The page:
For serious cosplayers, making things work in creative ways is the name of the game.
“You really have to think outside of the box when it comes to costumes,” said Bill Williams, serious cosplayer and marketing director for Omni-Channel Customer Engagement Solutions.
Cosplay is the practice of dressing up like a character.
Foam, plastics and cardboard are a cosplayer’s bread and butter, but access to those materials can be tricky.
“If you can’t get one of those, the Spirit Halloween store or Party City always have what you might need this time of year,” said Grace Williams, a Gainesville High School junior and president of the school’s National Art Honor Society and daughter of Bill.
Her classmates met up Saturday at the Quinlan Visual Arts Center to learn more about costume design and cosplaying. Bob Hader, a friend of Bill Williams, dressed up as the character Hagrid from the “Harry Potter” series to share his costume design wisdom with students.
“It’s just a fun hobby for us,” Bill Williams said.
Hader said the three components, foam, plastics and cardboard, make up the majority of the costumes seen at Dragon Con and other cosplaying conventions.
He also explained how to create his elaborate costume using unconventional materials like hairdryers.
Hader first started with studying photos of the character online. Once he had a good idea of what the dimensions were, he began.
Hagrid is quite tall and round in the middle, so Hader needed to make stilted shoes to add a few inches to his height and find a way to make himself seem much heavier.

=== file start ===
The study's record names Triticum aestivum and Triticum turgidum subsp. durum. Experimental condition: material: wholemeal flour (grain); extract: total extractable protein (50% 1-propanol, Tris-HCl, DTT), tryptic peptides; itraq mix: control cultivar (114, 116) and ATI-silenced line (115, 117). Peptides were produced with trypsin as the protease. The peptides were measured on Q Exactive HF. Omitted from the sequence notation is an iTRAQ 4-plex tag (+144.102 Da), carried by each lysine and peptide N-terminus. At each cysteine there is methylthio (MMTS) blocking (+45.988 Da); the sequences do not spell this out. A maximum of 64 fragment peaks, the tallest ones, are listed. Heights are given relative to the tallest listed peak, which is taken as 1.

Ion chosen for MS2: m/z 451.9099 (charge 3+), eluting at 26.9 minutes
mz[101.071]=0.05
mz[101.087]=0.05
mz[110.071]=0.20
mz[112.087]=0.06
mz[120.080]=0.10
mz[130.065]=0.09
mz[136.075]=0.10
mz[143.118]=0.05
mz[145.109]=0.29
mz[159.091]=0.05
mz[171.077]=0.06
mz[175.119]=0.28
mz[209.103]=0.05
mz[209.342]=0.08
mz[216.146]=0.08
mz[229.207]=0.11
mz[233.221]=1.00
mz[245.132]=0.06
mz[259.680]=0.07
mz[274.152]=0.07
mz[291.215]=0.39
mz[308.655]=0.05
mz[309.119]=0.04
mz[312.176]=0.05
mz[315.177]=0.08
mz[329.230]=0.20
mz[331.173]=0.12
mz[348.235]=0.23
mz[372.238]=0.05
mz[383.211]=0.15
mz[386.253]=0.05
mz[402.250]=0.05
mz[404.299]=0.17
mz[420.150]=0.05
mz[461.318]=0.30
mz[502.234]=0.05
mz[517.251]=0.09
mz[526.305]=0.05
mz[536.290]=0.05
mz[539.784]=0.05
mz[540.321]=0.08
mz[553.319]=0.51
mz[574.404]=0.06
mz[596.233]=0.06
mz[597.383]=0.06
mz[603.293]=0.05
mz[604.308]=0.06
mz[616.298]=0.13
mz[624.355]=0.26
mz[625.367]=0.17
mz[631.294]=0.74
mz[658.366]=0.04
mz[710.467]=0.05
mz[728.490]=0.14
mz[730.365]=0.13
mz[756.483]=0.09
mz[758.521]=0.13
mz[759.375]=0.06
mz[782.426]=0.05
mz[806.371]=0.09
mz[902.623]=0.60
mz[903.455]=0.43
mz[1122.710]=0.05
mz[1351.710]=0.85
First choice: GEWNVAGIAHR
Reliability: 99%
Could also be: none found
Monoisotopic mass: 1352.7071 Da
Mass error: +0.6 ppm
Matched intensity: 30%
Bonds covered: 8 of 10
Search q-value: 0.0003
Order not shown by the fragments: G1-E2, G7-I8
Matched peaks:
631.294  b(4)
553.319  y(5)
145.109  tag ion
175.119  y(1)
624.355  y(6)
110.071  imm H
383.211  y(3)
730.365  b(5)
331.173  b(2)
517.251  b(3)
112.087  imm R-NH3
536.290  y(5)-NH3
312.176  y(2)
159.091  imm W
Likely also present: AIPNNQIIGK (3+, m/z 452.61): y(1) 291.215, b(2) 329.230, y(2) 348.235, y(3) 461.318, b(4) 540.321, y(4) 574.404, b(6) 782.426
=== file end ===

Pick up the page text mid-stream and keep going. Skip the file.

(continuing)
He attached tennis shoes to a few pieces of wood, then filled in the empty space with spray foam. When the foam was dried, he shaped them into shoes and covered them with a leather-like fabric from the Jo-Ann Fabric Store.
To make himself look bigger, Hader utilized an upholstery foam doughnut. He measured it to fit around his waist, then cut the foam with a turkey carver to make it more round.
Next came Hagrid’s outfit. The inside of the suit is made up of a plastic styrene skeleton, which Hader can slip into and out of. Hagrid’s clothes were made from designs of real clothes he bought at Goodwill, cut up, traced and blew up to 120 percent.
“Always make your outfits in felt first. Do a mock-up,” Hader said.
After that, he crushed up coffee grounds and brushed it over the clothes to make them seem dirty.
In the series, Hagrid also has huge, bushy hair. Hader took a trip to Sally Beauty Supply to purchase curly, black hair extensions, which he pulled apart piece by piece. Once the hair was in individual strands, he attached them to a bald cap.
When he’s not creating costumes, Hader gets booked for celebrity impersonations and has some experience in voice acting.
He also regularly attends Dragon Con. One year he wore the Hagrid costume in the parade and was thankful for the air conditioning system he installed inside the suit.
According to him and Williams, it is important to consider where you’re going, how long you’ll be there, what time of year it will be and the possibility of stairs when you’re creating a cosplaying piece.
To apply what they had learned, students were each given a piece of foam to create whatever they wanted. Art teacher Clay Sayre was on hand to help his students, as well.
Some chose to create armor from the foam by scrunching up aluminum foil, placing that on top of the foam and running a heated clothes iron over the top of both. A few people used a metallic luster paint from Michaels department store to make the foam look more like metal armor.